In Fitzherbert’s “Book of Surveying and Improvement”, published in 1539, he describes the system of communal agriculture then in use.  “To every townshyppe that standeth in tillage in the playne country, there be errable lands to plowe, and sowe, and leyse to tye or tedder theyr horses and mares upon, and common pasture to kepe and pasture their catell beestes, and shepe upon, and also they have meadowe grounds to get theyr hay upon.”  

Thus we find in Croxley ancient reference to “The Common Moor for the Tennants of Croxley Manour”, the Horse Moor, and Lott Mead. Stories persist of the maintenance of common rights in Croxley, and it is notable that in 1886 when Dickinson’s Mill was greatly expanded, land was purchased by the firm from Lord Ebury to be exchanged for Common Moor land adjoining the Mill.

It was noted, even in the early part of the 20th century, that the exercise of Common Rights persisted with dairymen’s cows pastured on the Common Moor by day, and driven home (as required by ancient law) by night. Cattle are still grazed on the Moor from June to October, but they do not have to be driven home again at the end of the day! The “Commoners” of today are the surviving representatives of those tenants with property entitled to Common rights, and as such they have some say in matters concerned with the Green. Although the land lies almost entirely within the parish of Watford, the inhabitants of Watford have no rights with respect to it.

Tolpits Lane becomes Moor Lane just after you cross the River Colne on the way from Watford to Rickmansworth.

VICARAGE ROAD: Undoubtedly the best known street in the town and possibly as well known elsewhere in the country because of it being the home of Watford F.C. known as the Hornets and equally with the club's association with Elton John. However, historically due to changes in the modern street pattern in the centre of town, Vicarage Road no longer contains St Mary's vicarage, but stops short in Exchange Road. During at least the first half of the 19th century, the western end of the road was known loosely as Union Street because of the Union Workhouse.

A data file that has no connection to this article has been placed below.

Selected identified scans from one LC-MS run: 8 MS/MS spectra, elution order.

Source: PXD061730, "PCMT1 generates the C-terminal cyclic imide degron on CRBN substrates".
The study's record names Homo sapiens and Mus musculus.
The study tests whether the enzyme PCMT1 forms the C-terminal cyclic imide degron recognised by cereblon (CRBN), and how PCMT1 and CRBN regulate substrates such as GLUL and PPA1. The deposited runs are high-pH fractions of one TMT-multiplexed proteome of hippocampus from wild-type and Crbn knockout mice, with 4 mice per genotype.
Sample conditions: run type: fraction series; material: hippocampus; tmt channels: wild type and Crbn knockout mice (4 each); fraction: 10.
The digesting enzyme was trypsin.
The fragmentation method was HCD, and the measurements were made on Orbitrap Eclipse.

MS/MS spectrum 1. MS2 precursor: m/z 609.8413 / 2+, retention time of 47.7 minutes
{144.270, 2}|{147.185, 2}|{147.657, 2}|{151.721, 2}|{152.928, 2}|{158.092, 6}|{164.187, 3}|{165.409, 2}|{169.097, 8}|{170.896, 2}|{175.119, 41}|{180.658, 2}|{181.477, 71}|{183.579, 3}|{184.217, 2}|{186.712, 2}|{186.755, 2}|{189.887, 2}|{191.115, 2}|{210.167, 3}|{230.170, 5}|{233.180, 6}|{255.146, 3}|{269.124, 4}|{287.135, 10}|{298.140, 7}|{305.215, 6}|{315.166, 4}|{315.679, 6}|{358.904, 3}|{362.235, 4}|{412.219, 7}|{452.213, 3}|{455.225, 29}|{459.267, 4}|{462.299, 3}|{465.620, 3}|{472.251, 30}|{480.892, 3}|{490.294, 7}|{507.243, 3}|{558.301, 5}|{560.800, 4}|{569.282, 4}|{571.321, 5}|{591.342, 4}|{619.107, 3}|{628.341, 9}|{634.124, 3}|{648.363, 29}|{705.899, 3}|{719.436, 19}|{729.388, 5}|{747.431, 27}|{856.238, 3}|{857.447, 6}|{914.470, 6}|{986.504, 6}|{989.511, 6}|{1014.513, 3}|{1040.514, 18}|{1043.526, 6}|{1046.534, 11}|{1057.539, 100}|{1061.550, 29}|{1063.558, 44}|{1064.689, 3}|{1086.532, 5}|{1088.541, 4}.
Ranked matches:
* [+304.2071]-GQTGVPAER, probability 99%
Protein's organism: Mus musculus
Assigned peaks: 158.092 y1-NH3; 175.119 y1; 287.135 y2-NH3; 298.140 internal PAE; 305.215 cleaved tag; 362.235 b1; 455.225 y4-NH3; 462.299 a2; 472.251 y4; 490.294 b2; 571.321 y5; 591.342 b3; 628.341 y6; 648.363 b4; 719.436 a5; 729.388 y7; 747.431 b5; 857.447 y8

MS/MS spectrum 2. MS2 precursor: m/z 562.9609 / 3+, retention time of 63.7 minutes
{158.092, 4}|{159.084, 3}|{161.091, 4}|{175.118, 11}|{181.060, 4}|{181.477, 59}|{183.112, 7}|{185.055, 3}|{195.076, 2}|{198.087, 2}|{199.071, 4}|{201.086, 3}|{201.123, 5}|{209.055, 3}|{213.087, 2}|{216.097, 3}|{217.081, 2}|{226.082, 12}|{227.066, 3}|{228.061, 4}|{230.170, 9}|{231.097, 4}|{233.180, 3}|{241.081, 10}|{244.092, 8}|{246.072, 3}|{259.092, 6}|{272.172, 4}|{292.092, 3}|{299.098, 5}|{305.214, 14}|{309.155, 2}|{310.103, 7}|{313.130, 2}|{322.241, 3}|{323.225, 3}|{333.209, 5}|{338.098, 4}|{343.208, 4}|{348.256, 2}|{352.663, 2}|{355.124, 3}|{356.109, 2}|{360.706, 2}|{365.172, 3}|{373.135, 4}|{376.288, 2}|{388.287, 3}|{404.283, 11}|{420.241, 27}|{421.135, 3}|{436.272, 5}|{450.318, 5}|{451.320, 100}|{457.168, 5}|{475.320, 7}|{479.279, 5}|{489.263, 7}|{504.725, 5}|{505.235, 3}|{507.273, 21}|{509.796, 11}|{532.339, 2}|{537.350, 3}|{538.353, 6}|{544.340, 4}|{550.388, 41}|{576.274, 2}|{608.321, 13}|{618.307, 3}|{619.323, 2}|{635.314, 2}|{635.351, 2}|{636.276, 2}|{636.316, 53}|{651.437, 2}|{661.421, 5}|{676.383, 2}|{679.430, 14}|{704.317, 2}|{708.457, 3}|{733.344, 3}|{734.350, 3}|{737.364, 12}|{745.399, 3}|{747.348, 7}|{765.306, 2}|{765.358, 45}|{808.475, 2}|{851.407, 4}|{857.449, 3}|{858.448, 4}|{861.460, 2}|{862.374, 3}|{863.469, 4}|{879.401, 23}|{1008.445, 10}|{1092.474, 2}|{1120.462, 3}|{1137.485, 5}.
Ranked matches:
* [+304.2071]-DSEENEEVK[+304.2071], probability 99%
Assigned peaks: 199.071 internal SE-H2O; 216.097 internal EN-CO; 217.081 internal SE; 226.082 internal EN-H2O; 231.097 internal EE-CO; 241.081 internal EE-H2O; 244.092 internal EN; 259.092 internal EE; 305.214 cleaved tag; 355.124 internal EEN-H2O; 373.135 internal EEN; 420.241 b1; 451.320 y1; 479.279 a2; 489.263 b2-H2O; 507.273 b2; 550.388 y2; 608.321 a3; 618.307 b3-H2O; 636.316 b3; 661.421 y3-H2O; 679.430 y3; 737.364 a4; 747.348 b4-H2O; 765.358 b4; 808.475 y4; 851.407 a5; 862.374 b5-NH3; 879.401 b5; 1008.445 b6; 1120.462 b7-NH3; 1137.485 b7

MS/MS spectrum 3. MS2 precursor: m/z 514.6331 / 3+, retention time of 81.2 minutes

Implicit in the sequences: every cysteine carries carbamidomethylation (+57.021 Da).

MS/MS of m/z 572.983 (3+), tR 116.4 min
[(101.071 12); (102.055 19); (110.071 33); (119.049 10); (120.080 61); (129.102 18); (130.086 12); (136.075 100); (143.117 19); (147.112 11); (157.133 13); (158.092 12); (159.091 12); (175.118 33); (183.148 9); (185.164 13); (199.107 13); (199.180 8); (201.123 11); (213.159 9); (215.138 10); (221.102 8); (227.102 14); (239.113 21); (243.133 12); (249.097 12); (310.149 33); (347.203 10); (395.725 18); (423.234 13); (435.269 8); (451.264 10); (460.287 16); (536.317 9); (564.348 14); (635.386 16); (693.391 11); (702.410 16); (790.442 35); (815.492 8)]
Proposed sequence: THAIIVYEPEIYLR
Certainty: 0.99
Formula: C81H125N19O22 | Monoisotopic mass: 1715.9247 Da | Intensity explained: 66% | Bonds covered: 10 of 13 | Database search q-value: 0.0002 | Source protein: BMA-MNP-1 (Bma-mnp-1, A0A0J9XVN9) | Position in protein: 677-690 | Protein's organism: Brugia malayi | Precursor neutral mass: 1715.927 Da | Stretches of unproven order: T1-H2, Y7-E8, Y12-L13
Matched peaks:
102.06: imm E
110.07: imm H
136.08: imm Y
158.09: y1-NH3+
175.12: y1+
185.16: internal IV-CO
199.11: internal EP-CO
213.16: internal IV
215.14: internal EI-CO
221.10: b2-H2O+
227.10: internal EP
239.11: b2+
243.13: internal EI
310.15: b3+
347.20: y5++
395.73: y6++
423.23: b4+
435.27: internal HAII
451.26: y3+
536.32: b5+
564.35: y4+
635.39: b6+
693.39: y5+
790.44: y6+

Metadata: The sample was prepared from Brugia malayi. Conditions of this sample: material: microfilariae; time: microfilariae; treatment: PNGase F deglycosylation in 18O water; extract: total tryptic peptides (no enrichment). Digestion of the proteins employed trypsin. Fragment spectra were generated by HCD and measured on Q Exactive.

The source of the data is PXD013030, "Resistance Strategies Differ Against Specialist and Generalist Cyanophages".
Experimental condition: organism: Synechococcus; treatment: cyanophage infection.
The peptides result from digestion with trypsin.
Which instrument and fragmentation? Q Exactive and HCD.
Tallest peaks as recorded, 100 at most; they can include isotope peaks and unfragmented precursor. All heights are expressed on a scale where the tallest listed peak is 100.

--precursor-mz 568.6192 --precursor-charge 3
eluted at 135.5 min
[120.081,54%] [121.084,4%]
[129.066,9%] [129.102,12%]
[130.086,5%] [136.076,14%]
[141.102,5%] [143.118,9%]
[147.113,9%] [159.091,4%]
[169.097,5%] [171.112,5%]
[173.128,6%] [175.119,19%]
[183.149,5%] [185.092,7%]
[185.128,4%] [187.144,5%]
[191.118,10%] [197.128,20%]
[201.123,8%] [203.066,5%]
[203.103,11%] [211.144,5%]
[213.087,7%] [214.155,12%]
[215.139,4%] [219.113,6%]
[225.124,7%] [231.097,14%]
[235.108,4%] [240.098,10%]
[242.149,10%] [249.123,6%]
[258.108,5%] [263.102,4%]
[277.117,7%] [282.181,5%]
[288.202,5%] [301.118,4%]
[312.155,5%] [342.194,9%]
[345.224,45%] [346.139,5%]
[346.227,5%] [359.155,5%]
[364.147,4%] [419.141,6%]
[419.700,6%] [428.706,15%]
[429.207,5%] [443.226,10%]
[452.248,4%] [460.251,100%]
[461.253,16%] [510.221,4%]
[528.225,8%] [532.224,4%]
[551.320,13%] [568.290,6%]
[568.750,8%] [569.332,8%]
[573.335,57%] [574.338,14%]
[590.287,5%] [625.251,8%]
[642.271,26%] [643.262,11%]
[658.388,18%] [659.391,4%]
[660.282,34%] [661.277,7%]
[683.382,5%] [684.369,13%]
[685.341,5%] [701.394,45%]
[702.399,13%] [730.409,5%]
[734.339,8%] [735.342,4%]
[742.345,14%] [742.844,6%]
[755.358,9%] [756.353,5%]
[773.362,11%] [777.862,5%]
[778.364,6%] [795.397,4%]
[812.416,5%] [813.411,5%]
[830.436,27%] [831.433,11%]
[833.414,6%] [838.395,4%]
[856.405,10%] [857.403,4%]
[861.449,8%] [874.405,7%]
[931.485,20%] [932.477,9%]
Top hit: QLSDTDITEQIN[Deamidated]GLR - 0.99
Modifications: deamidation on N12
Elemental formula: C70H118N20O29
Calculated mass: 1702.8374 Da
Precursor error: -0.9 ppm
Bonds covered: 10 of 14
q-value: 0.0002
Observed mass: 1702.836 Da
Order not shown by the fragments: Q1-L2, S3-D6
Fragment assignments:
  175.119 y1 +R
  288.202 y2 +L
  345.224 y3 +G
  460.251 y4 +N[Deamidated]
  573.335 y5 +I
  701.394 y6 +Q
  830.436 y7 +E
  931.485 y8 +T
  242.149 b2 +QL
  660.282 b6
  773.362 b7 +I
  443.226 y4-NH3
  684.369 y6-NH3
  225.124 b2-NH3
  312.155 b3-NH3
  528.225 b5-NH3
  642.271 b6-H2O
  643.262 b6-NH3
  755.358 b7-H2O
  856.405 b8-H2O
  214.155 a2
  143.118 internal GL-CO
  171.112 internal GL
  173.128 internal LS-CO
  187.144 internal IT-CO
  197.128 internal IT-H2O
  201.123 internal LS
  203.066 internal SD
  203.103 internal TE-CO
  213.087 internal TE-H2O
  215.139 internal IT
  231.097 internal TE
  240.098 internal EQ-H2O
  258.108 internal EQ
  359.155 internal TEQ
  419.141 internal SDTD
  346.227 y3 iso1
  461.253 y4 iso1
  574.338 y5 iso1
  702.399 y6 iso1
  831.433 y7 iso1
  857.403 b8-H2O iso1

Jonathan King was the owner of Watford Place from 1826 until 1851 when he sold it so that part of the grounds could be used for building. A prospectus for development was drawn up by George Alexander Smith, an auctioneer, dated Monday, September 15th 1851. This said that there would be 'Leading out of the High Street an intended new line of Road to Rickmansworth by Colney Butts and the Union, (now part of Shrodells Hospital) forming valuable Business Stations.' The accompanying map showed King, George and Smith Streets, the first having been up to that date the carriage drive to Watford Place. It was not until the middle of the 1850's that building took place to any extent and the original intention of pushing the road towards Rickmansworth never materialised.


WHIPPENDELL ROAD: The first appearance of the name was in1333 as Whippedenfeld. This became Whippedene in 1364, Whyppenden in 1390, Whependen Grove in 1545 and Whippenden Bottom in 1607. It appears to come from the personal name Wippa combined with denu, a valley (with dell often replacing denu), and thus Wippa's valley. There are several similar examples in other parts of the country.

WILLOW LANE: Formerly PEST HOUSE LANE, as the name suggests, the town Pest House was situated here, primarily for infectious cases such as smallpox. Eventually the name was changed to Willow Lane and the pest house demolished in1914. (More information in the drop-down menu).

Main References: Street and Place Names in Watford by Alan W Ball

Scammell Register

Watford Observer

Other references cited on this website.